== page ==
The longest subscription I've had to any magazine is WORLD magazine, and I was thrilled to open to the table of contents and see a photo of Gina, a member of Northridge.
You can read the original article HERE.
It is reprinted below if you'd prefer…
BOSTON BOMBINGS | The DiMartino family is one among many beginning a life forever altered by the Boston bombing
HEALING: Gina, Peter, and his girlfriend (from right to left) recovering at the Spaulding Rehabilitation Hospital.
Gina DiMartino’s summer plans in Rochester, N.Y., include reading, sketching, visiting a local pool, and waiting for the severely damaged nerves in her right leg to regrow from her knee to her toes.
It’s not how she imagined the summer.
DiMartino, 31, also didn’t envision sharing a room in her parents’ home with her 28-year-old brother, Peter, while he waits for his nearly severed Achilles tendon to mend. Like hundreds of others injured in the Boston bombing in April, a spring trip brought a summer season of coping with the aftermath of terrorism.
Nearly three months after two bombs at the Boston Marathon killed three people and injured at least 265, the long recovery continues. At least 15 survivors are coping with missing limbs. Others are healing from nerve damage, broken bones, and burns. Families are learning to care for them. Many—including uninjured bystanders—are confronting the trauma of a day seared into their memories.
For DiMartino, some days bring pain and frustration as she learns to manage an injured leg and a foot she may not feel for at least a year. But the Christian and worship team member at a local church says the experience has also brought an unexpected sense of clarity. “I know I’m right where God wants me to be,” she says. “And that’s a good feeling.”
The journey from terror on a Boston sidewalk to comfort in a Rochester living room hasn’t been easy. But DiMartino’s story is one example that offers Christ-centered hope for others facing a summer they didn’t expect.
For DiMartino, confronting life changes began before the Boston bombings. In March, the Liberty University graduate (MBA) had just moved back to her parents’ home in Rochester, N.Y., after living and working in Kansas for several months. (DiMartino has worked for Starbucks for nine years.)
She wrestled with uncertainty about her future, and contemplated the next phase of her life. The time in Kansas didn’t bring answers. DiMartino returned to Rochester, played keyboards at Northridge Church, and prayed for guidance.
She also prepared for a road trip: Her family planned to travel to Boston to watch her mother, Mona, run in the Boston Marathon.
The group included DiMartino, her parents, her brother, Peter, and her sister and brother-in-law from Asheville, N.C. Peter’s girlfriend flew up from Houston with her young son. The group enjoyed a weekend of visiting relatives and watching a Red Sox game in seats atop the Green Monster—the 37-foot, left field wall at Fenway Park.
On Monday morning, DiMartino tracked her mother on an app that showed her location on the marathon route. By Monday afternoon, the family gathered at the finish line. The mood was festive. DiMartino’s father crossed the street to get a better angle for a photo.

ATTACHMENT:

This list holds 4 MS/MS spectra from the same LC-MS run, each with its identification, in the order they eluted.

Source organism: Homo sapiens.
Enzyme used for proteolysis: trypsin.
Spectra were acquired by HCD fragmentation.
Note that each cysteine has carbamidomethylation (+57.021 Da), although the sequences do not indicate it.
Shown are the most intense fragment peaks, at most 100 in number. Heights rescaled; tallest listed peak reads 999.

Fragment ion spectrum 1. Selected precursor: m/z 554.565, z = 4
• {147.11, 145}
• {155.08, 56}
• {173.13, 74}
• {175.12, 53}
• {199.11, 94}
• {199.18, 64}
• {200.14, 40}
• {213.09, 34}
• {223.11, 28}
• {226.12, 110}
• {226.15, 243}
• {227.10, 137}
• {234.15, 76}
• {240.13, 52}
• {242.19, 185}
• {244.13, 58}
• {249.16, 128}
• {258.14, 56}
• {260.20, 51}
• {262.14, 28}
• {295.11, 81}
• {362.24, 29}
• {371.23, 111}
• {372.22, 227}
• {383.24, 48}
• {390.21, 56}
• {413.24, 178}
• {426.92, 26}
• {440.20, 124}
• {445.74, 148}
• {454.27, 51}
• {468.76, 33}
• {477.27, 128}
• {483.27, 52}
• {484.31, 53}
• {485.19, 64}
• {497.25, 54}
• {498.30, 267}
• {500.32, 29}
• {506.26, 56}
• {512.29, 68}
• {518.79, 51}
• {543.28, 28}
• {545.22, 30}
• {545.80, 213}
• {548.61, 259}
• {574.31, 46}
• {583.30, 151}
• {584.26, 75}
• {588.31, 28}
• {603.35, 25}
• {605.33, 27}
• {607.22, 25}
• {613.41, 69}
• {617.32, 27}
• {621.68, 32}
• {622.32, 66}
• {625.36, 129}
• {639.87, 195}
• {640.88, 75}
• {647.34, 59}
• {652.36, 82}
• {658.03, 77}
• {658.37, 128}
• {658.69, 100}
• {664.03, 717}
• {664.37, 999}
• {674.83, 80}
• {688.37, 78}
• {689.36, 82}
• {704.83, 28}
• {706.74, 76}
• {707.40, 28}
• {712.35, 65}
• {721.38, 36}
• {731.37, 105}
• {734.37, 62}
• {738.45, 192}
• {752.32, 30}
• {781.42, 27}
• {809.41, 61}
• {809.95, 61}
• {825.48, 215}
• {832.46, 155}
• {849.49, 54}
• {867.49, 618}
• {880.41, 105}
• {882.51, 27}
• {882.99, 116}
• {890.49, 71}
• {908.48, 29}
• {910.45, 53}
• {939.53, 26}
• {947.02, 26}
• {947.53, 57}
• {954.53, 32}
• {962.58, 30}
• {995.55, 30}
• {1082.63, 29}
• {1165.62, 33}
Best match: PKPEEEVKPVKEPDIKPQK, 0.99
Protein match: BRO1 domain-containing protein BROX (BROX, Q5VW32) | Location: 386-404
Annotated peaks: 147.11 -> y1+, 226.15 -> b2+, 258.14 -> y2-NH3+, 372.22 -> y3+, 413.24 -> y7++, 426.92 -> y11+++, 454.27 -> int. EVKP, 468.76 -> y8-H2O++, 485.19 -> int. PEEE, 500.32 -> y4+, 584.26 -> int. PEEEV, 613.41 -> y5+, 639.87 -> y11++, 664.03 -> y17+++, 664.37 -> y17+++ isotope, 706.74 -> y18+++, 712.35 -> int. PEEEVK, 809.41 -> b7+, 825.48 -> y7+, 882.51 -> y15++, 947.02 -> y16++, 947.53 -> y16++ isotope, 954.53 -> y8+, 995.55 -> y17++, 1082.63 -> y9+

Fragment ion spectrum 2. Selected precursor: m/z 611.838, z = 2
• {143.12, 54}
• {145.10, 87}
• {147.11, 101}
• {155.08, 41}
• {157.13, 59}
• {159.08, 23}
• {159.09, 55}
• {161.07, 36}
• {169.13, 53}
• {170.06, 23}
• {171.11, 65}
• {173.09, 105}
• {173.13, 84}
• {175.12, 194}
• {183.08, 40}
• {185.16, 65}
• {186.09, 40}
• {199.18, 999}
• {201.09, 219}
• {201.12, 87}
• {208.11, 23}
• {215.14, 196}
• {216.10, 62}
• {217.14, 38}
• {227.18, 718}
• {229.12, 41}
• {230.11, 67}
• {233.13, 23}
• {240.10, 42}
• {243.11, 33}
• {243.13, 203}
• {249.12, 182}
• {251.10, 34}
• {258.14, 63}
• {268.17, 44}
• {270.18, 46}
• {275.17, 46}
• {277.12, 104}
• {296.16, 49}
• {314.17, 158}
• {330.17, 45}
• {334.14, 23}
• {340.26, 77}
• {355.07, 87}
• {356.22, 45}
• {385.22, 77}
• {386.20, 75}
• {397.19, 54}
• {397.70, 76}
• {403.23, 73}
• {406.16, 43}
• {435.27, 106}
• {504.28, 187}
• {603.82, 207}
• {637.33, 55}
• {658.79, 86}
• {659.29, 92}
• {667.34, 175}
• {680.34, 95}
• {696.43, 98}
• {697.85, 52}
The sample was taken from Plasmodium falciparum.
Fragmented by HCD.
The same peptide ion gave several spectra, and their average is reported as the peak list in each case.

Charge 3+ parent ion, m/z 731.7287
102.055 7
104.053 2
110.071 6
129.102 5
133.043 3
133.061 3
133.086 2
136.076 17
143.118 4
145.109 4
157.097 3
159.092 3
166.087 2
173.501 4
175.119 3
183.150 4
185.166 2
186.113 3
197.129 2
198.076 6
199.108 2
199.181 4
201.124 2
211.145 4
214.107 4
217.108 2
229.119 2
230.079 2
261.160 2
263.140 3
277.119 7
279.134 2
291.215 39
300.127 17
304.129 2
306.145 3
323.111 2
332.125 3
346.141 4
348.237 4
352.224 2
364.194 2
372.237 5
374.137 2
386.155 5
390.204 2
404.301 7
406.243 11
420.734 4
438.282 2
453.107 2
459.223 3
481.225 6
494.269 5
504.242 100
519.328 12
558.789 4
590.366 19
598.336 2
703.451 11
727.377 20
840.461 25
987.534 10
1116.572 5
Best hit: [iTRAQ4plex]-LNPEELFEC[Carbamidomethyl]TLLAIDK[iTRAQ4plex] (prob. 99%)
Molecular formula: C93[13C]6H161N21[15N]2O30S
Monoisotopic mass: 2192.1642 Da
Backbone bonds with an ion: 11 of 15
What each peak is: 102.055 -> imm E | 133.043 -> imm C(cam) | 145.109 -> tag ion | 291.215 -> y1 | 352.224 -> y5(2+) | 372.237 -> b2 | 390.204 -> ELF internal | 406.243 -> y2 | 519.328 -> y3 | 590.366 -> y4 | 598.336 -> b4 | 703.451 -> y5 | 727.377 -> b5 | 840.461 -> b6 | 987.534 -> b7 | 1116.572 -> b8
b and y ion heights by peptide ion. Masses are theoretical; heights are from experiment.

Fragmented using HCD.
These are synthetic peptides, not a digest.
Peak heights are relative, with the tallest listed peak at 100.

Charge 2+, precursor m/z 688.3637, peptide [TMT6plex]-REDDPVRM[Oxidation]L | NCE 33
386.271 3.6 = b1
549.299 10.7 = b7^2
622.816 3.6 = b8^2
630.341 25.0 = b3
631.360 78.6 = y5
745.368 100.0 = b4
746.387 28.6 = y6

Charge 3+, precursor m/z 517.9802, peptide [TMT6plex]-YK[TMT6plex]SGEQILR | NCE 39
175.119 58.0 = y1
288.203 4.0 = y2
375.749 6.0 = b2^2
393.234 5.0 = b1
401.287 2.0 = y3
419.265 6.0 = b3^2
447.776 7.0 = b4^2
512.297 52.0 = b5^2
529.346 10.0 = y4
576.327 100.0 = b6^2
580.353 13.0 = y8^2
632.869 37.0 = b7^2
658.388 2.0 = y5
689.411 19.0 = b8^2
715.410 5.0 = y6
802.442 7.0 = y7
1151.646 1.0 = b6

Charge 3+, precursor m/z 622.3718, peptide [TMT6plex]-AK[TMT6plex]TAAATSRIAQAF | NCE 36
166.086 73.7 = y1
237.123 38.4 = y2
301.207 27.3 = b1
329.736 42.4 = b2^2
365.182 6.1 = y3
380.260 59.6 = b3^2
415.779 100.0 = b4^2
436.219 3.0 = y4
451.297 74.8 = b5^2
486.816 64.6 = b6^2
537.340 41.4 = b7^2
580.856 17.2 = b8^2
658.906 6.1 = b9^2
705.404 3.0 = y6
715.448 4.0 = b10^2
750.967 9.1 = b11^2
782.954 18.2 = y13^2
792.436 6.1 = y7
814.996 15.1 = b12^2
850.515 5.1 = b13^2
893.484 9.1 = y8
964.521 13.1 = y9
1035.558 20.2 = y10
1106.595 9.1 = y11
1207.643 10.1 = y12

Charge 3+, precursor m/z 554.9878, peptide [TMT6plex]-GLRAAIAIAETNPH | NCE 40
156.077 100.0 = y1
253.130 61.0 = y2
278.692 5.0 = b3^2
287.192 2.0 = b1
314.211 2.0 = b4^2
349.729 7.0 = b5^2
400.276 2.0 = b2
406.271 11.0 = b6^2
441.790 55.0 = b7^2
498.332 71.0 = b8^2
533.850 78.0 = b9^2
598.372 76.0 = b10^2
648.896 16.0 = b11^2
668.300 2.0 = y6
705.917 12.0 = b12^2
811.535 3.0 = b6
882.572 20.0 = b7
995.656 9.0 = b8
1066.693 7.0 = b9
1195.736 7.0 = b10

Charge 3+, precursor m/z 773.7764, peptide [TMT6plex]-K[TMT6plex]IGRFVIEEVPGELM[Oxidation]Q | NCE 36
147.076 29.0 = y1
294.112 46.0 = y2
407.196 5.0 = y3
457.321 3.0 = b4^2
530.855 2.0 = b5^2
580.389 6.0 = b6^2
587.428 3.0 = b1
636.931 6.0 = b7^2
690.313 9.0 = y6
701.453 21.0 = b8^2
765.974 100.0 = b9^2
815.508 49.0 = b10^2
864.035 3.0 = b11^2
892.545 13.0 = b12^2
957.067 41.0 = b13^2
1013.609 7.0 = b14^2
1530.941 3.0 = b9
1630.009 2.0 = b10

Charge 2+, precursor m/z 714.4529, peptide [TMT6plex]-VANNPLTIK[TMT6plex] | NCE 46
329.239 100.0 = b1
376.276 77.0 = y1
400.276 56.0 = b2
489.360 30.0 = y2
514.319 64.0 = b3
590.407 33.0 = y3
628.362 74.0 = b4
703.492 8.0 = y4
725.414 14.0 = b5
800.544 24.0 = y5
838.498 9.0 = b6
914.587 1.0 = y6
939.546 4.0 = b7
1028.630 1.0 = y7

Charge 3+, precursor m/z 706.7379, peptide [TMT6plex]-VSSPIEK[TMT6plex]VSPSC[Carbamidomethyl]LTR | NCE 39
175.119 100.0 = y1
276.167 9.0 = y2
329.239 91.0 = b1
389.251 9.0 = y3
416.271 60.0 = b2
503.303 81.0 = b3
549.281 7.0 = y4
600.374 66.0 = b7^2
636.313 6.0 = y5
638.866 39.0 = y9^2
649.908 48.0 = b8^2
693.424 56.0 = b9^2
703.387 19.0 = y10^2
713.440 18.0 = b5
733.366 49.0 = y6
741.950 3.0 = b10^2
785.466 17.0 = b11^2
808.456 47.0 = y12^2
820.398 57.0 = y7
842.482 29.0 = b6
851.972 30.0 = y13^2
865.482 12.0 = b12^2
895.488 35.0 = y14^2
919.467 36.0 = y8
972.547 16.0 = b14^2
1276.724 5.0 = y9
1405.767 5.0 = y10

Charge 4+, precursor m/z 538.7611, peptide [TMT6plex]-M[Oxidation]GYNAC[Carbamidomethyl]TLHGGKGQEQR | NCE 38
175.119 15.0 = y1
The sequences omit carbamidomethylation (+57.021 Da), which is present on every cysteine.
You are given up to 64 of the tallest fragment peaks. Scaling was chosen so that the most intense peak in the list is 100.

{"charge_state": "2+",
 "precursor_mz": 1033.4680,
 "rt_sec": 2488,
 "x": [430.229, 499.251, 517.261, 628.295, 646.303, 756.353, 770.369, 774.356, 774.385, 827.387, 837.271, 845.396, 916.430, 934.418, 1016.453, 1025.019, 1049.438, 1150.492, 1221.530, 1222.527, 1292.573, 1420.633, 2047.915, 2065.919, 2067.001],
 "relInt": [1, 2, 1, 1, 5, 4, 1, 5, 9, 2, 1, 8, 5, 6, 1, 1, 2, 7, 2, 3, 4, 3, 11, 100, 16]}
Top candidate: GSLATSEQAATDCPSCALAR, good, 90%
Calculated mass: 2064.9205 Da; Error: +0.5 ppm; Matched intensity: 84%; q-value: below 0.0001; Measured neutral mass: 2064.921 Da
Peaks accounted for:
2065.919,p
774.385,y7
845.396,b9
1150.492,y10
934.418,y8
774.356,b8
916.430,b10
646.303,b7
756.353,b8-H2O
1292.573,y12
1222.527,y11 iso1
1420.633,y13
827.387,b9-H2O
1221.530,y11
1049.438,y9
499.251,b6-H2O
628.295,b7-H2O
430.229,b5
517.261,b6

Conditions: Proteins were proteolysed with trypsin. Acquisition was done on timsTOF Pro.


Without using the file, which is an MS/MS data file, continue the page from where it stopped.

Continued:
The next thing DiMartino remembers is a loud sound: “Everybody was kind of lifted up and floating backwards.” The blast muffled DiMartino’s hearing, but she could see blood pouring from her leg. A piece of shrapnel had sliced a 9-inch gash near the bend of her knee, severing a main artery and two main nerves.
The blast also hit Peter, nearly severing his Achilles tendon and causing serious burns on his arms and back. Peter’s girlfriend suffered a severe leg injury, but her son escaped with a cut.
With DiMartino’s father forced by police to stay across the street, and her mother nearly three-quarters of a mile away, her uninjured sister, Kim, took charge. “She took off her coat and shoved it in my leg,” says DiMartino. While Kim and her (also uninjured) husband tended the family, DiMartino remained lucid: She tied a tourniquet around her knee, and tied her bag (containing her wallet, ID, and phone) to the tourniquet. “Then I laid down on the sidewalk,” she says. “And I thought: ‘Okay, I might die now.’”
Emergency workers quickly loaded DiMartino onto an ambulance with another victim. The man pleaded with workers to find his 4-year-old son, and he held DiMartino’s hand during the transport. One of the last things DiMartino remembers is a paramedic calling ahead to the hospital to tell doctors: “We have amputees here.”
Nearly 24 hours later, DiMartino awoke in the Intensive Care Unit of Boston Medical Center. She was thankful to discover she didn’t lose her leg, but she also learned her injury was serious.
On Friday, doctors operated for a third time. As police and FBI agents in nearby Watertown, Mass., combed the streets looking for accused bomber Dzhokhar Tsarnaev, surgeons leaned over DiMartino’s leg, meticulously reconnecting her nerves.
The surgery was successful, but doctors told DiMartino her nerves would have to regrow from her knee to her toes before she could feel her foot again. The estimated time: 400 days.
The next two weeks brought a steady stream of visitors, as her parents alternated visits between DiMartino and her brother. (Peter was recovering from surgery and skin grafts.) Friends and leaders from her church in Rochester drove six hours to visit. And the day before DiMartino left for rehab, another visitor arrived: Steve, the injured man who rode with her in the ambulance.